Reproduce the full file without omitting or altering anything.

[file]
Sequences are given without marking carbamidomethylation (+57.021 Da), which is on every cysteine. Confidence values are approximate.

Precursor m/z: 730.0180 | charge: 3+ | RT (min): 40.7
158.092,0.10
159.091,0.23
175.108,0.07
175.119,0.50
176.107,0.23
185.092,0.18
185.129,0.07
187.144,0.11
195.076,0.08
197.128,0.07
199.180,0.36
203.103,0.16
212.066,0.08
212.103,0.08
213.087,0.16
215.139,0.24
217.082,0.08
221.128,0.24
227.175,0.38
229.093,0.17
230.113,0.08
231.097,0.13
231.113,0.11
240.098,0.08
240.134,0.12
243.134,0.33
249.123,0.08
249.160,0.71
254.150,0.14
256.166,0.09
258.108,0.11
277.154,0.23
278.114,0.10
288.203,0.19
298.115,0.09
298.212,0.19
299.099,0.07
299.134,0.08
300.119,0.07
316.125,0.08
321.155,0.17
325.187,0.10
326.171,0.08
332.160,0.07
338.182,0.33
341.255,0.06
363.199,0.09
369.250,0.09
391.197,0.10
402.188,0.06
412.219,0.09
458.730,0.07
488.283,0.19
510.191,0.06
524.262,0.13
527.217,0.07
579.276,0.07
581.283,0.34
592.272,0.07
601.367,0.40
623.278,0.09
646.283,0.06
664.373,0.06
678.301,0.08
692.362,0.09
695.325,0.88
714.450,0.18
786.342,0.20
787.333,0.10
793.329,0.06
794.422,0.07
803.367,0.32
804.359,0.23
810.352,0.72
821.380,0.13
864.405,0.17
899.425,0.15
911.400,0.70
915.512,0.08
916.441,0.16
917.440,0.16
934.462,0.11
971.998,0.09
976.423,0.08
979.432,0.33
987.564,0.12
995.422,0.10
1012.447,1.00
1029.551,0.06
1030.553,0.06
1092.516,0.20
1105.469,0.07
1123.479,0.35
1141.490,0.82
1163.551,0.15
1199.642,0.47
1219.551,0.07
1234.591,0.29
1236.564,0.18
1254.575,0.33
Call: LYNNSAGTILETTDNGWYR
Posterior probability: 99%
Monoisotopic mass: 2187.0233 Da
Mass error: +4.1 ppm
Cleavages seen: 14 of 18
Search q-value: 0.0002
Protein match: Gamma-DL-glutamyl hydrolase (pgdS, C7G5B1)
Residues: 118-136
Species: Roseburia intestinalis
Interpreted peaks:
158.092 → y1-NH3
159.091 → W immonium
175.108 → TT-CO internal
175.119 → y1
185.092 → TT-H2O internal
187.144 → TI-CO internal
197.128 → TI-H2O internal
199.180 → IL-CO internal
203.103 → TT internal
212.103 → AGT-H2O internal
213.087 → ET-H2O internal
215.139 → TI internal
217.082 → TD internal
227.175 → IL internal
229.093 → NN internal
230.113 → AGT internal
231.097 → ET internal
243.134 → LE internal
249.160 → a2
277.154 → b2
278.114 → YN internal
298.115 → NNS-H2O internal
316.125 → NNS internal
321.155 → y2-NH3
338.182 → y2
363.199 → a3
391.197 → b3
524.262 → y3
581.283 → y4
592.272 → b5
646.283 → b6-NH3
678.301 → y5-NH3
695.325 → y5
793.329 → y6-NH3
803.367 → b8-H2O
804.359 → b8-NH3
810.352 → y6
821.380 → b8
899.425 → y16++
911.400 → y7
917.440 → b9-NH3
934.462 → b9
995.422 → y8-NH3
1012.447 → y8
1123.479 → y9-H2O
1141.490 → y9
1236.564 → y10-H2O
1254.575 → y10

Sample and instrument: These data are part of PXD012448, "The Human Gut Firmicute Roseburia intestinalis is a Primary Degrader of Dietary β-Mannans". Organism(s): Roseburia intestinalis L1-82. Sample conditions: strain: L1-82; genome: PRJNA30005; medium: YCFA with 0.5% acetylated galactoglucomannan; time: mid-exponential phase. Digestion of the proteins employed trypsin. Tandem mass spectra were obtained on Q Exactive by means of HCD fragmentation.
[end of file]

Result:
Sequences are given without marking carbamidomethylation (+57.021 Da), which is on every cysteine. Confidence values are approximate.

Precursor m/z: 730.0180 | charge: 3+ | RT (min): 40.7
158.092,0.10
159.091,0.23
175.108,0.07
175.119,0.50
176.107,0.23
185.092,0.18
185.129,0.07
187.144,0.11
195.076,0.08
197.128,0.07
199.180,0.36
203.103,0.16
212.066,0.08
212.103,0.08
213.087,0.16
215.139,0.24
217.082,0.08
221.128,0.24
227.175,0.38
229.093,0.17
230.113,0.08
231.097,0.13
231.113,0.11
240.098,0.08
240.134,0.12
243.134,0.33
249.123,0.08
249.160,0.71
254.150,0.14
256.166,0.09
258.108,0.11
277.154,0.23
278.114,0.10
288.203,0.19
298.115,0.09
298.212,0.19
299.099,0.07
299.134,0.08
300.119,0.07
316.125,0.08
321.155,0.17
325.187,0.10
326.171,0.08
332.160,0.07
338.182,0.33
341.255,0.06
363.199,0.09
369.250,0.09
391.197,0.10
402.188,0.06
412.219,0.09
458.730,0.07
488.283,0.19
510.191,0.06
524.262,0.13
527.217,0.07
579.276,0.07
581.283,0.34
592.272,0.07
601.367,0.40
623.278,0.09
646.283,0.06
664.373,0.06
678.301,0.08
692.362,0.09
695.325,0.88
714.450,0.18
786.342,0.20
787.333,0.10
793.329,0.06
794.422,0.07
803.367,0.32
804.359,0.23
810.352,0.72
821.380,0.13
864.405,0.17
899.425,0.15
911.400,0.70
915.512,0.08
916.441,0.16
917.440,0.16
934.462,0.11
971.998,0.09
976.423,0.08
979.432,0.33
987.564,0.12
995.422,0.10
1012.447,1.00
1029.551,0.06
1030.553,0.06
1092.516,0.20
1105.469,0.07
1123.479,0.35
1141.490,0.82
1163.551,0.15
1199.642,0.47
1219.551,0.07
1234.591,0.29
1236.564,0.18
1254.575,0.33
Call: LYNNSAGTILETTDNGWYR
Posterior probability: 99%
Monoisotopic mass: 2187.0233 Da
Mass error: +4.1 ppm
Cleavages seen: 14 of 18
Search q-value: 0.0002
Protein match: Gamma-DL-glutamyl hydrolase (pgdS, C7G5B1)
Residues: 118-136
Species: Roseburia intestinalis
Interpreted peaks:
158.092 → y1-NH3
159.091 → W immonium
175.108 → TT-CO internal
175.119 → y1
185.092 → TT-H2O internal
187.144 → TI-CO internal
197.128 → TI-H2O internal
199.180 → IL-CO internal
203.103 → TT internal
212.103 → AGT-H2O internal
213.087 → ET-H2O internal
215.139 → TI internal
217.082 → TD internal
227.175 → IL internal
229.093 → NN internal
230.113 → AGT internal
231.097 → ET internal
243.134 → LE internal
249.160 → a2
277.154 → b2
278.114 → YN internal
298.115 → NNS-H2O internal
316.125 → NNS internal
321.155 → y2-NH3
338.182 → y2
363.199 → a3
391.197 → b3
524.262 → y3
581.283 → y4
592.272 → b5
646.283 → b6-NH3
678.301 → y5-NH3
695.325 → y5
793.329 → y6-NH3
803.367 → b8-H2O
804.359 → b8-NH3
810.352 → y6
821.380 → b8
899.425 → y16++
911.400 → y7
917.440 → b9-NH3
934.462 → b9
995.422 → y8-NH3
1012.447 → y8
1123.479 → y9-H2O
1141.490 → y9
1236.564 → y10-H2O
1254.575 → y10

Sample and instrument: These data are part of PXD012448, "The Human Gut Firmicute Roseburia intestinalis is a Primary Degrader of Dietary β-Mannans". Organism(s): Roseburia intestinalis L1-82. Sample conditions: strain: L1-82; genome: PRJNA30005; medium: YCFA with 0.5% acetylated galactoglucomannan; time: mid-exponential phase. Digestion of the proteins employed trypsin. Tandem mass spectra were obtained on Q Exactive by means of HCD fragmentation.